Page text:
How CINC centrifuges work

Supplier: Absolute Filters
07 March, 2013

Centrifuges accelerate liquid- liquid separations by enhancing the specific gravity difference between the two liquid concerned two immiscible liquids with slight gravity differences can be separated rapidly and cleanly and on a continuous basis by a centrifuge

Liquid/ liquid dispersions that require hours to separate at 1"G" can be greatly enhanced both in speed and efficiency at 200 "G".

There are four basic operational functions of the centrifuge. The set up differs slightly for each of the process’s which are:

  1. Separations
  2. Extractions and water washes (Mixing and separation)
  3. Multi stage, gravity fed, continuous counter current Extractions

In order to conduct a separation using equipment from CINC SOLUTIONS you should familiarise yourself with the function of the low mix sleeve and how the unit optimizes the separation at the top of the rotor on fixed light phase weir, before separating by the designated discharge outlets.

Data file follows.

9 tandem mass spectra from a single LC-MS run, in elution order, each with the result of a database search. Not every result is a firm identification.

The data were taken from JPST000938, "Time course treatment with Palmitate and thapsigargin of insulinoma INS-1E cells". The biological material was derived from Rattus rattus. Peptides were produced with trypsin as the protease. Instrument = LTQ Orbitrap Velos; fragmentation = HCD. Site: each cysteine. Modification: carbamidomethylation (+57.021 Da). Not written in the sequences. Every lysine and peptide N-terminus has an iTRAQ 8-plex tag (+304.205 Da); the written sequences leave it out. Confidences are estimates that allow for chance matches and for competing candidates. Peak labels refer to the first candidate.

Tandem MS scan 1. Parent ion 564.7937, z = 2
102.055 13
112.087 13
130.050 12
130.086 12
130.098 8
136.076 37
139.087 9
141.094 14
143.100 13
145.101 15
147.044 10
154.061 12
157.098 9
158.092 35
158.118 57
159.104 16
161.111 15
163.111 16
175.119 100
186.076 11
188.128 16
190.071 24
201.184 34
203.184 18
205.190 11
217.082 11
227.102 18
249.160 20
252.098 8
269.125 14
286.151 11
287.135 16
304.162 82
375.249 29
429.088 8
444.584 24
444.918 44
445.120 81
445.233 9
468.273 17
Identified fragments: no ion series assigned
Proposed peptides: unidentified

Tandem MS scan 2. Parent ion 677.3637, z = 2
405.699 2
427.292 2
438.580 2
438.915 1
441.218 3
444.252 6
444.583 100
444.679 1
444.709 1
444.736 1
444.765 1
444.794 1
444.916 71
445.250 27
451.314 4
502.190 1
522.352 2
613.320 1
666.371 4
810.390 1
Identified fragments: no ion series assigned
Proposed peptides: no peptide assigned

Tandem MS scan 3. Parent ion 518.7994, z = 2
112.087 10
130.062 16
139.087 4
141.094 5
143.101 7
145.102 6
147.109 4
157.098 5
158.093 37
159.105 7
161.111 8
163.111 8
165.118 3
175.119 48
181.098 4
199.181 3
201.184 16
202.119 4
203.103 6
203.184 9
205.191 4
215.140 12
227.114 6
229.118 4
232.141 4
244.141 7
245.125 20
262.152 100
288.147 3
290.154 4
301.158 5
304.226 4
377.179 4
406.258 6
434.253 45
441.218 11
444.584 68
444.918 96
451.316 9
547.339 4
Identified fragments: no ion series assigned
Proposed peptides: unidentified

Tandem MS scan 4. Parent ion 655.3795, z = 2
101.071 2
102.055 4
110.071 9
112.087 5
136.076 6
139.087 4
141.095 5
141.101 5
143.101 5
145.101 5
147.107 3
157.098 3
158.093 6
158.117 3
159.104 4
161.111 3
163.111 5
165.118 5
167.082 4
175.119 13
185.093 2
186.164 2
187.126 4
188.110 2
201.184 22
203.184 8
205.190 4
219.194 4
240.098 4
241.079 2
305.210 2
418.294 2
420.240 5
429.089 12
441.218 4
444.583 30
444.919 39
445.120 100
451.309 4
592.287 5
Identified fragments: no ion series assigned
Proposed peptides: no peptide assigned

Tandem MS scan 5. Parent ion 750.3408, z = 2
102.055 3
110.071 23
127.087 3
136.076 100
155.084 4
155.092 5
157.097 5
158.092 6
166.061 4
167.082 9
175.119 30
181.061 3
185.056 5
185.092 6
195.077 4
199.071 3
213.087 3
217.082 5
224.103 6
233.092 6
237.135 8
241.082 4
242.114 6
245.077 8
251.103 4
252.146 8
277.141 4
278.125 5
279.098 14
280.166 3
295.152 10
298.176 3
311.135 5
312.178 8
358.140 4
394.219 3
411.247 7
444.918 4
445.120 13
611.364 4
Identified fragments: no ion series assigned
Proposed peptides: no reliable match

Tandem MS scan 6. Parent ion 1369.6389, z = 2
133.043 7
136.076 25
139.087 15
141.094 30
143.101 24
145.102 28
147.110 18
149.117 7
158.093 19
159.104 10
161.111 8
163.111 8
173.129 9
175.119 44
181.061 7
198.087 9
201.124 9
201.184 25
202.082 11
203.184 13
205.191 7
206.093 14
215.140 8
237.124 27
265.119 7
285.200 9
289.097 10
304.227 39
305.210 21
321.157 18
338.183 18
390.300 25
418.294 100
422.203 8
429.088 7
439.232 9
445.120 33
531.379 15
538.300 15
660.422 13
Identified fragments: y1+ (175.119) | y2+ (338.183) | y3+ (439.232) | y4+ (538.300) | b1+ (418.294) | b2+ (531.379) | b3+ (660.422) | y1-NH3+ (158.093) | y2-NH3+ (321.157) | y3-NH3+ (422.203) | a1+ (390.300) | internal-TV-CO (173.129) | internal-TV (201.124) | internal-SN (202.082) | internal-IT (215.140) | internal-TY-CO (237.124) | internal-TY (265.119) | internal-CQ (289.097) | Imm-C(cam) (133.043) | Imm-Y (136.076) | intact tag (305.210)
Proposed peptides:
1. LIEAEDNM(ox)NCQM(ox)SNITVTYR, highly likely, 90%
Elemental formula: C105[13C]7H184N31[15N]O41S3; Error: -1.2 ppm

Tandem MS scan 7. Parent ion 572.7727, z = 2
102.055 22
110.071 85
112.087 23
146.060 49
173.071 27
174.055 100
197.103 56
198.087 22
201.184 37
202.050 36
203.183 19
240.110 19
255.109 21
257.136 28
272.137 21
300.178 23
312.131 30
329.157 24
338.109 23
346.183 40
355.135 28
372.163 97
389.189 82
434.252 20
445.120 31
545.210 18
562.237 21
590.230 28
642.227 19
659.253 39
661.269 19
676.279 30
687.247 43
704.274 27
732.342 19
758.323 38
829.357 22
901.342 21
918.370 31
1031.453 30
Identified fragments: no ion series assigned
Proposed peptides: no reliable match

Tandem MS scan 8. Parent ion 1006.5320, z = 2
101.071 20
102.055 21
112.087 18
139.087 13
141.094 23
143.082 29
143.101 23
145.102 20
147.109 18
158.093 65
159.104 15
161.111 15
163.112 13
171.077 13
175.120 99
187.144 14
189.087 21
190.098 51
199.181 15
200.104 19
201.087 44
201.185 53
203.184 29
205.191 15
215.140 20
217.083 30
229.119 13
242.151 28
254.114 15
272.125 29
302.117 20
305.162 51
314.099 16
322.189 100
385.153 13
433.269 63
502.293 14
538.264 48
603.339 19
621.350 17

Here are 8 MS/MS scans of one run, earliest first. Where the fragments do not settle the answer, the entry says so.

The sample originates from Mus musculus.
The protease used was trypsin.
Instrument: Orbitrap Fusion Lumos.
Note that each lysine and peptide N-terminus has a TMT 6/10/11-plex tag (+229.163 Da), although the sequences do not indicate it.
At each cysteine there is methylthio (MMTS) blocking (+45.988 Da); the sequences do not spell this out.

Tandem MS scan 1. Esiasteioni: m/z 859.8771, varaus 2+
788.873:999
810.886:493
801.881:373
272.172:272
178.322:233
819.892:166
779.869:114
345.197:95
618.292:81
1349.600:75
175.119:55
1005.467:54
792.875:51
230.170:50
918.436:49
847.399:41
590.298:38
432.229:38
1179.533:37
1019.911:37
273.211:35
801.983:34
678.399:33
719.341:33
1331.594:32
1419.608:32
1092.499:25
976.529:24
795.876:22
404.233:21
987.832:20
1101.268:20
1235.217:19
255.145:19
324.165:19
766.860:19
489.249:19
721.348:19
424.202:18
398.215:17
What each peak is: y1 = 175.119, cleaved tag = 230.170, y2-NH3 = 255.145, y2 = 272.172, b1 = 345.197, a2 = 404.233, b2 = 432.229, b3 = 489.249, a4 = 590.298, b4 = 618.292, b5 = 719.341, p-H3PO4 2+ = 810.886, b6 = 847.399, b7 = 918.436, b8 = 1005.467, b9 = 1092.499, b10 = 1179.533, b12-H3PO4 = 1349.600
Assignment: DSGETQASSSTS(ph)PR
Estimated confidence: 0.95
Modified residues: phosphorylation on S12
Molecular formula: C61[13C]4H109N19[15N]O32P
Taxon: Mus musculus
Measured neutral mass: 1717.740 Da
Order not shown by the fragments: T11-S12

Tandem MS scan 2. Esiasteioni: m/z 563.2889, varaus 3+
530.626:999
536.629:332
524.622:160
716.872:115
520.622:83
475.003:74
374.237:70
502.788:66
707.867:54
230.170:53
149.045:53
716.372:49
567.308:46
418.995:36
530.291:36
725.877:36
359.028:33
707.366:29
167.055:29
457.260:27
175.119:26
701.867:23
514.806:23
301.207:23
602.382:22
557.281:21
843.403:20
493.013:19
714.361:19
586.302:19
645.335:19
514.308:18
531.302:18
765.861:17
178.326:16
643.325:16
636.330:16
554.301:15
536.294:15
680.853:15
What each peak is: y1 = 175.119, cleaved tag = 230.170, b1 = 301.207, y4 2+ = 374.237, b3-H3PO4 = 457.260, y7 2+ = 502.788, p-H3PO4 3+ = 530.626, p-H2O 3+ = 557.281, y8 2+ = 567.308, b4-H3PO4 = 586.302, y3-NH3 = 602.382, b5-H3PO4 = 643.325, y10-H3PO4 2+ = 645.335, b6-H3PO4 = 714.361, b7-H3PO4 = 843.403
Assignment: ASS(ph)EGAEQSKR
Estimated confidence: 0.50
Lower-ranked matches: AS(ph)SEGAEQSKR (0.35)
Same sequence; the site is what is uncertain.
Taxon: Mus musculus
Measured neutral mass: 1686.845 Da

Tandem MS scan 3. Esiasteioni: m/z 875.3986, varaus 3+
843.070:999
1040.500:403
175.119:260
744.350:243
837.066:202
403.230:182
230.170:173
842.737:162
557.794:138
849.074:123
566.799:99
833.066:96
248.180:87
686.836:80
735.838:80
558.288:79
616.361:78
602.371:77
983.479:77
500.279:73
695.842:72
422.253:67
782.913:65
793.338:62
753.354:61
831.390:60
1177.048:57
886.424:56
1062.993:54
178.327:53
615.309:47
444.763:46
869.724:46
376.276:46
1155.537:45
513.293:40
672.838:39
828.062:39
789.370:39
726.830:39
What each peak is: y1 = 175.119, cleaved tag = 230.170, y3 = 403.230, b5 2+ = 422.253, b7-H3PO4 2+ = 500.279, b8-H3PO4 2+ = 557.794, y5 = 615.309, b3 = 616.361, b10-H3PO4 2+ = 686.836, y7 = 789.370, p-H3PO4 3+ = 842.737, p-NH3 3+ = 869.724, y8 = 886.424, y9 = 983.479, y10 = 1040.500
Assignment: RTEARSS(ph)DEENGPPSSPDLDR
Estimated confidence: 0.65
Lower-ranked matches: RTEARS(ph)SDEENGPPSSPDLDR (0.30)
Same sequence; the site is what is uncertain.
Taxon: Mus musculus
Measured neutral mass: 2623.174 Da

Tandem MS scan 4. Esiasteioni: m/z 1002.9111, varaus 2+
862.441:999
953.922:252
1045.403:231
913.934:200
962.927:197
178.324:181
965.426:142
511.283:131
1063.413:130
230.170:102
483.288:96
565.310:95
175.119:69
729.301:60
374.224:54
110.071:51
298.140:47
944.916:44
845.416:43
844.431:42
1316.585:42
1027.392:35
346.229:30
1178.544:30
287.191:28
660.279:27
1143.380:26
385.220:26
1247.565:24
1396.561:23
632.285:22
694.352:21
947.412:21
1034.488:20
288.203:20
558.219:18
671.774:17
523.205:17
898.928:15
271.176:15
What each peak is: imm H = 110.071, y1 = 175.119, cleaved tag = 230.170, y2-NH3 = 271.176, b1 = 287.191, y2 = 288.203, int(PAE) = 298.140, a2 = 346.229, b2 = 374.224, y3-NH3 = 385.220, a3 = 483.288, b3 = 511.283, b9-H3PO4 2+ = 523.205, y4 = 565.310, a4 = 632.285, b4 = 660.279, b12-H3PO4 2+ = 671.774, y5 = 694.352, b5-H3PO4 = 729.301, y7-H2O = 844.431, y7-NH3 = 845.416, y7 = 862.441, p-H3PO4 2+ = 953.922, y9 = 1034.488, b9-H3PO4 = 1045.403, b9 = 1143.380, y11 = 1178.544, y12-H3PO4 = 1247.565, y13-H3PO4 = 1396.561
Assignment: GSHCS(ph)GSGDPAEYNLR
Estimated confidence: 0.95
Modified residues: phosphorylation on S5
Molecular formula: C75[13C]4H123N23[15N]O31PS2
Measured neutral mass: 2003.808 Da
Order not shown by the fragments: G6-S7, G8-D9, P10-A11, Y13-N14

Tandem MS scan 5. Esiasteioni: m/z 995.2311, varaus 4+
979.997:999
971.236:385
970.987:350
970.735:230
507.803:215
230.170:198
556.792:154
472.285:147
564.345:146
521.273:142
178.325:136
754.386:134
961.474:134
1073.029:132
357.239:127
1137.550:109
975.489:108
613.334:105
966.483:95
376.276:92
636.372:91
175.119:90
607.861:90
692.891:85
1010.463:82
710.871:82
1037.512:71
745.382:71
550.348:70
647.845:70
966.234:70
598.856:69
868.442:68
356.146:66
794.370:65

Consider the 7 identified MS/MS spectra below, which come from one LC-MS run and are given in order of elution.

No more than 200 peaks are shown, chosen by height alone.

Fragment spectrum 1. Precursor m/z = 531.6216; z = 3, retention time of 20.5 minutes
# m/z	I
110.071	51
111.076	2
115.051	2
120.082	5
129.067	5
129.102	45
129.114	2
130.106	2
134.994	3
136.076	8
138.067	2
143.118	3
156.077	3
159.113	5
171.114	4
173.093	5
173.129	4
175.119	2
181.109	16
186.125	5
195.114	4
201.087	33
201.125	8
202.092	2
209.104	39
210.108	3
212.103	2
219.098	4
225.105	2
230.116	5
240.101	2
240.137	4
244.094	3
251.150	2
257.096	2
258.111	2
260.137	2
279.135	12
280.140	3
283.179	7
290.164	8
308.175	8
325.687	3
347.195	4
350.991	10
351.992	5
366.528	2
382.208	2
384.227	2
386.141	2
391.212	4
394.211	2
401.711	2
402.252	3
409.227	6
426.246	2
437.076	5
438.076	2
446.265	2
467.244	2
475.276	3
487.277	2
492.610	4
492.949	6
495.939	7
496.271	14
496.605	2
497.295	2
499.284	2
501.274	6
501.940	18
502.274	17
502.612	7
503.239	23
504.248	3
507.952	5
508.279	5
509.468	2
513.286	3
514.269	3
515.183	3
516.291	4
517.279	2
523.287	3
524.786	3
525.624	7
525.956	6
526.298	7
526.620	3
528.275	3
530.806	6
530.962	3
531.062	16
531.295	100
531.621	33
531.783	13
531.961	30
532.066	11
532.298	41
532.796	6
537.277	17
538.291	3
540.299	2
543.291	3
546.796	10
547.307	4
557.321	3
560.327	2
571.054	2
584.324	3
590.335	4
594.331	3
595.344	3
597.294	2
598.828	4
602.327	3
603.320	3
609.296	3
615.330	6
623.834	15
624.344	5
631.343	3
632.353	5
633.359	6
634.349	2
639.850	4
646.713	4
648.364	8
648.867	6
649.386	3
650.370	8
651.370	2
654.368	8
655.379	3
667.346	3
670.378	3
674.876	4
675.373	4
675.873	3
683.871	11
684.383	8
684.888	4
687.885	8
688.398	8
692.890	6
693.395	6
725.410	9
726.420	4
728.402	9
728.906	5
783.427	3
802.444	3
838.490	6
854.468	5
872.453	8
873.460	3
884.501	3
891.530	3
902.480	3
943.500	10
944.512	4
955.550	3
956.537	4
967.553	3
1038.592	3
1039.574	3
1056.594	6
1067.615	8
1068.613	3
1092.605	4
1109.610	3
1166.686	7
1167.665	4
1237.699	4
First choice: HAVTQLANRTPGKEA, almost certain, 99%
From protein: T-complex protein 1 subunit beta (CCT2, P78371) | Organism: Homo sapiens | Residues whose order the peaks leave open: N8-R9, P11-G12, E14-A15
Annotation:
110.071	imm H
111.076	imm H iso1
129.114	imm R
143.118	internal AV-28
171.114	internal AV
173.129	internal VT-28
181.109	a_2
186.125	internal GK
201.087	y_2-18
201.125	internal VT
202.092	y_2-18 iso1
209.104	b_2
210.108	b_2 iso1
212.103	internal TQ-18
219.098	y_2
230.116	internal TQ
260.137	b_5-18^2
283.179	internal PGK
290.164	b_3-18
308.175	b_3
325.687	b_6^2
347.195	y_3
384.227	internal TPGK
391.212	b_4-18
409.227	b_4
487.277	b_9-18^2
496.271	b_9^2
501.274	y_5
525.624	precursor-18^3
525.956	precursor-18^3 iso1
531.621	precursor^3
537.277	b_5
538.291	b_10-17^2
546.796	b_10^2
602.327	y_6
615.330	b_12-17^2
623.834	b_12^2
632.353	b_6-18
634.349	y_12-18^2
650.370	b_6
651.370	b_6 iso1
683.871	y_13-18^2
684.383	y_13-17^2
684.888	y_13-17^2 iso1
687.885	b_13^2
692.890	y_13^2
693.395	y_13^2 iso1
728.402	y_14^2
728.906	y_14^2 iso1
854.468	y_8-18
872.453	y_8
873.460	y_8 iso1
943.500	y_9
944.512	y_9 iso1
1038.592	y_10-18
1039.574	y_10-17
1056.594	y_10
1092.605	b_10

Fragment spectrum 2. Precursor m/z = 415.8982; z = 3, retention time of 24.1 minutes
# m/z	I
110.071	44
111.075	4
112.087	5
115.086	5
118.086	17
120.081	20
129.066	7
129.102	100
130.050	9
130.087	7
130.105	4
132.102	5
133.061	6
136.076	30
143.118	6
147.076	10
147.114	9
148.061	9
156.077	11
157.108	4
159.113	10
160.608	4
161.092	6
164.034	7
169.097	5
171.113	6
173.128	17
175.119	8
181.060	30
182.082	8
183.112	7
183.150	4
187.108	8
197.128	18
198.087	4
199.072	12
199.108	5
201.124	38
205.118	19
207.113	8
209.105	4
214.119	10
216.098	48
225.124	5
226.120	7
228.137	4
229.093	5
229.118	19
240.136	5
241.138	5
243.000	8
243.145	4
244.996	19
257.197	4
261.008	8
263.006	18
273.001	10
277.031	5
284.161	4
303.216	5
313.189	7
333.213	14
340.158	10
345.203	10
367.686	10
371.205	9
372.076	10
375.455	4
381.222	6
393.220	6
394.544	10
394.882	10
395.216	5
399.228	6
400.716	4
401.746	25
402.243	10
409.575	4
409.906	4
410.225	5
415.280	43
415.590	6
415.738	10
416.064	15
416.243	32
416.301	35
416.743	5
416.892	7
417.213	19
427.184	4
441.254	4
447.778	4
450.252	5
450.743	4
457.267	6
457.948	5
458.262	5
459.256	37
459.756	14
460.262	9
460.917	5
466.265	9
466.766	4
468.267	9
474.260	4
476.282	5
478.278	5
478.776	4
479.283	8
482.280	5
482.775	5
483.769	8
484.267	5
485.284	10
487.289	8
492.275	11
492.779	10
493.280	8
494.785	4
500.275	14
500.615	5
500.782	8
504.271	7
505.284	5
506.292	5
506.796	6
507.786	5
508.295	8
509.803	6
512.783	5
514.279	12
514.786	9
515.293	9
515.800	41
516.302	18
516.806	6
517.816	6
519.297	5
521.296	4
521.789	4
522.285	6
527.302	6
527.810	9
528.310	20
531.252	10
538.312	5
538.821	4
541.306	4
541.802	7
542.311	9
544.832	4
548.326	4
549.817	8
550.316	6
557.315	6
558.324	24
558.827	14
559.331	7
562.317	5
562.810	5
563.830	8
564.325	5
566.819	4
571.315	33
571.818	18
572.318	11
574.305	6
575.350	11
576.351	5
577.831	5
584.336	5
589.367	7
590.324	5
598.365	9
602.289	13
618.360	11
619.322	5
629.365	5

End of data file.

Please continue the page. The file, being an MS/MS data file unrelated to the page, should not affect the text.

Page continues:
Mixed liquids of any ratio and with differing Specific Gravities are continually pumped (low pressure) or gravity fed into one of the inlets (1) provided on the housing (the spare (12) is blocked off). During separations, a sleeve (2) (low mix sleeve option) is installed to protect the liquids entering the housing from contacting the spinning rotor (3) (and therefore preventing further mixing before separating). The liquids, after entering the housing drop to the base plate of the centrifuge, which has directional vanes (4) that direct the liquids to the entry point (5) at the base of the spinning rotor.